The Story of Florida

Today, I received my requested material from the Inter-Library Loan service, which I discovered is like Christmas for academic nerds like me. There is a Master’s thesis I will examine for my research, however only one copy exists, and it is at the University of Mississippi. I asked for it from ILL, and voilà! It get delivered to UF–just for me!

The coolest thing is, it’s a thesis written by Patrick Smith, another famous Florida author who also wrote about the Florida Crackers. Smith wrote this for his Master’s degree at Ole Miss, long before he got famous, and long before any other comprehensive study about Marjorie’s literary career was published. It was also written in 1959, which make it extra special material.

Patrick Smith Thesis

The front, typewritten page of Patrick Smith’s Master’s thesis. It’s nice and dusty, too. I’ve realized history research really tests one’s resistance to airborne allergies.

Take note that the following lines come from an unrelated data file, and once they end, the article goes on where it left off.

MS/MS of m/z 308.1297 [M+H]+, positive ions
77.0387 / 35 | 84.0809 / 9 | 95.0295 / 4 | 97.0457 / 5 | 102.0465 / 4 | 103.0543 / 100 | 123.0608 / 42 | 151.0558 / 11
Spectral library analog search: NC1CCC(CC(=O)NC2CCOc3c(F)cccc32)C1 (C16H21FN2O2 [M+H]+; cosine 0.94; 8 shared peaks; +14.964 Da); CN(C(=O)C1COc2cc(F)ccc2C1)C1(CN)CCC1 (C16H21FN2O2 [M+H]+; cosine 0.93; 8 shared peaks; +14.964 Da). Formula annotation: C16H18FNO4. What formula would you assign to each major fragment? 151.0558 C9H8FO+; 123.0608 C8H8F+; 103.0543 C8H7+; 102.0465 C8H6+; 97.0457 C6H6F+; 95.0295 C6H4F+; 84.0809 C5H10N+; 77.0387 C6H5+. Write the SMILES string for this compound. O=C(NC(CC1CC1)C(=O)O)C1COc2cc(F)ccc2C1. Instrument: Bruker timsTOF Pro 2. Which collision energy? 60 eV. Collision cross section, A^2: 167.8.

Smith, another brilliant storyteller of Florida pioneer life, particularly known for A Land Remembered, argues that Marjorie should someday be ranked as one of the best authors of the 20th century, which at the time this thesis was published, she was somewhat forgotten in the American literary landscape. In his study, Smith conveys admiration for her work and for her stories, and provides a detailed appreciation for passages from her novels and short stories, and the background of the stories: Marjorie’s relentless research methods. Once, he writes, she almost was arrested while staying with a moonshining family in he Scrub forest whose illegal still was discovered.

Her factual precision and endearing themes about life in the face of adversity provide the richness within her work. And what truly enables her to tell the story of Florida so perfectly.

I once thought that a Florida Cracker would be the last person on earth about whom I would care to read. That Marjorie Kinnan Rawlings has made these poverty-stricken, inarticulate, earthy folk as interesting as a member of the Sorbonne is thanks to her superb art. Mrs. Rawlings’ language is fascinating; her understanding is rich; and her inspiration is virile.

-Patrick Smith, A Study of Marjorie Kinnan Rawlings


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